andy at pigsonthewing.org.uk
Tue Mar 10 13:14:23 PDT 2009
<22c1222d0903091317i4dccafd0peb182de2ba008e4b at mail.gmail.com>, Tom
Duhamel <tom420.duhamel at gmail.com> writes
>Julian for instance cannot give a precise date
In what way is "Henry VIII (28 June 1491 – 28 January 1547)" not
>Wikipedia is often mentioned as a use-case, but based on my own experience
>(I am not an historian or anything, so my use of Wikipedia for historical
>events is sporadic) they most usually convert Julian dates to the Gregorian
>calendar. Julius Caesar died in 14 BC, not 52 of the Julius era on the
>Julian calendar (or whatever date it would convert to).
The above dates are from Wikipedia.
>Gregorian calendar entered common use somewhere during the 15th century, I
It was first proposed in 1582 but was not widely used until later:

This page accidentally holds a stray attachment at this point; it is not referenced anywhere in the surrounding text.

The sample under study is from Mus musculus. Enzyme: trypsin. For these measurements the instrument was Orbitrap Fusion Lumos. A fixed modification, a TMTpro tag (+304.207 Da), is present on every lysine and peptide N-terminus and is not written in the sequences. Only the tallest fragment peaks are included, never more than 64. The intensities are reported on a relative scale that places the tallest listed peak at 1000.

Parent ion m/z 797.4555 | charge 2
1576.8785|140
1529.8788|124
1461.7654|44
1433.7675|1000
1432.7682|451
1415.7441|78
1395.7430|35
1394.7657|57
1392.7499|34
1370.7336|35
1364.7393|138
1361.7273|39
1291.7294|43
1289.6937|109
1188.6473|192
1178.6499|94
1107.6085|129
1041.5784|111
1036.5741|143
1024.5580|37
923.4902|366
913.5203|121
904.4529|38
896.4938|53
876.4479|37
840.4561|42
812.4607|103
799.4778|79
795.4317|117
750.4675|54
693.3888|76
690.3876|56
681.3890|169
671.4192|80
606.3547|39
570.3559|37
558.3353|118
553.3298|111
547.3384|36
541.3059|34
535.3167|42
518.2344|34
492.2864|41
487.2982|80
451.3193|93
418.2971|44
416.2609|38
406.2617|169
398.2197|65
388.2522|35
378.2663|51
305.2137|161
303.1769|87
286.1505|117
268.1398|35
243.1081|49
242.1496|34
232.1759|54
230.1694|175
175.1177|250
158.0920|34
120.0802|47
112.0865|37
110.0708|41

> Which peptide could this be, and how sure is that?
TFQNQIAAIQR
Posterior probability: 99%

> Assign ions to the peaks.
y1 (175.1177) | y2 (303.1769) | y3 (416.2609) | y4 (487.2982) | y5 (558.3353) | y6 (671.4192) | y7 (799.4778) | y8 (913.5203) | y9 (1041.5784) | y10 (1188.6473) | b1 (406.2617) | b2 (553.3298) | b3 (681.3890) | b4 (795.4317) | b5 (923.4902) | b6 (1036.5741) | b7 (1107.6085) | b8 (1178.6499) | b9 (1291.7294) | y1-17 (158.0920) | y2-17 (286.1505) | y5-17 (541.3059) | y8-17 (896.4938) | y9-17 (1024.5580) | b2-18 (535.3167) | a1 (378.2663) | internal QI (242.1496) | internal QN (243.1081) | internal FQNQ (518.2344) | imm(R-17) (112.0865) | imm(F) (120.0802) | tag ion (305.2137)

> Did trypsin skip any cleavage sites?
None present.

>Dates in 16th, 17th, 18th, 19th and 20th centuries are very common.
>Dates before the 15th centurie are less common
I think there were still ~365 per year ;-)
>they are usually not precise
>(just 14th century, for example, as the exact year cannot be determined),
>but there are cases where the exact date is known. Julius Caesar is one
>instance where a precise date is known (for both his birth and death) and
>this is around 50 BC. I don't think there are many known precise date before
Thee are in some fields, for instance astronomy, when the exact times of
eclipses can be calculated; or the appearance of the night sky on a
given date can be determined.
>I would accept that dates before year 1 be not represented.
You have just represented one, in your preceding paragraph. Why should
an author not be able to do so on a web page?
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